The Garden of Eden

Jim McKenney
Sun, 13 Jun 2004 18:45:31 PDT
Dear All:

There is a style in the English tradition which is sometimes called the
"paradise garden". Such gardens are characterized by lush growth and as
broad a selection of taxa as the climate allows. Among gardeners, the word
"paradisiacal" is usually meant in a complimentary sense. Many of us aspire
to an Edenic ideal in planting our gardens. 

However seemingly successful such efforts are, there will almost always be
something fundamental missing. No, I'm not alluding to the two
historically-correct resident nudists. I'm talking about snakes. In my
opinion, a garden without snakes is not much of a garden. 

My garden is managed somewhat like a nature preserve: a really fascinating
selection of the local fauna either visits or resides in the garden. Human
visitors sometimes make only the most half-hearted attempts at euphemism
when commenting on the garden: the words "wild" and "jungle" are sometimes
used. Among the visiting and resident ambassadors of the local fauna are
snakes. Five species are sighted several times a year. This year I was
beginning to wonder if we would have any snakes - none had been seen in
April or May. But yesterday I spotted a garter snake under the blooming
Dracunculus, and later in the day a hefty black rat snake stretched out in
broad sunlight on the winter jasmine by the front door under the mailbox.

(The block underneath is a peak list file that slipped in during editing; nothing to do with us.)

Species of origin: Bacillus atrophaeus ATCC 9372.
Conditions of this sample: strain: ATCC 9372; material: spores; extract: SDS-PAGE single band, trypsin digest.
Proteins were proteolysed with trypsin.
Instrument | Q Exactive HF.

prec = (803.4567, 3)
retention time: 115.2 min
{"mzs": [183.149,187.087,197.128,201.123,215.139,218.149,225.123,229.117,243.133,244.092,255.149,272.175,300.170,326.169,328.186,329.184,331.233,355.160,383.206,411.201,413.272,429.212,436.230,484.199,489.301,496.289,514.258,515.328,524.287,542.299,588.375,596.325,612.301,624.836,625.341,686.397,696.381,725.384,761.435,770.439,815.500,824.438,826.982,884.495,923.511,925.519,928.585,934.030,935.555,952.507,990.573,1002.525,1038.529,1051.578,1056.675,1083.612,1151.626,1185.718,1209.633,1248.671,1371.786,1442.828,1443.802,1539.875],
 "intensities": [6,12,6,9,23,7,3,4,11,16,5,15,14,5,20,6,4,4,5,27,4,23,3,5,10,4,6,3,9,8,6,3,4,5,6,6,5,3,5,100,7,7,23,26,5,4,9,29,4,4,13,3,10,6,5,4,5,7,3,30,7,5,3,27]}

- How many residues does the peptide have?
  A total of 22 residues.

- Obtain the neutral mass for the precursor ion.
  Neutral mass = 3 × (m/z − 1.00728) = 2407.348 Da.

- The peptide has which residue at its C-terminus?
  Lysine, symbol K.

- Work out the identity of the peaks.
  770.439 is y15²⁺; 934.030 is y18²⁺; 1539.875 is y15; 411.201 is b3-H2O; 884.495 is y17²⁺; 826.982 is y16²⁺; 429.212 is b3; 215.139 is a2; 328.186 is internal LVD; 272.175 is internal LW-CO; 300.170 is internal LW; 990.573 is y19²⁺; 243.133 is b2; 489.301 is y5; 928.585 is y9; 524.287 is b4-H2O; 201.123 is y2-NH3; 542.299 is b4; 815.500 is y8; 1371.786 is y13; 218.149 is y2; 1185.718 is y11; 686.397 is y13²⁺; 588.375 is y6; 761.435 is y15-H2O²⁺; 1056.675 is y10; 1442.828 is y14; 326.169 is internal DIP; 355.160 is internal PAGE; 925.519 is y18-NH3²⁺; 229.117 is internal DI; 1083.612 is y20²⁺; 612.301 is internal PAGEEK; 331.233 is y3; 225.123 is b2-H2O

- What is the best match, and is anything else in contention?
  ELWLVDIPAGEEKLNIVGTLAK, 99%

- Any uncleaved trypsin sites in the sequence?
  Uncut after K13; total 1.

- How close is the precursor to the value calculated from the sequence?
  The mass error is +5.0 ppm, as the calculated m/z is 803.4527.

The mailman was not amused! Neither was I when we almost didn't get our mail. 

For those of you who do not suffer from ophidiophobia, I've added some
snake shots to the wiki. I was tempted to sneak them in on the Sansevieria
page (snake plant in American vernacular) or among the pictures of
Fritillaria meleagris (the snake's head frit), maybe on a future Ophiopogon
page or  some such mischief. Instead, I've let them wiggle in on the Places
page, where I hope to post some views from my garden eventually. Take a
look at:…

To get this post past the gatekeeper, I suppose I have to provide a
geophyte connection. Here it is: the black snake is part of my integrated
pest management program. It eats voles which would otherwise eat my tulips.
The garter snake is just along for the ride. They're both great for getting
rid of boring visitors, although they're not reliable about appearing on

Jim McKenney
Montgomery County, Maryland, USA, USDA zone 7, where I'm still trying to
figure out how to attract those two historically-correct nudists to my
little Eden. BTW, happy Father's Day, father of us all Adam

More information about the pbs mailing list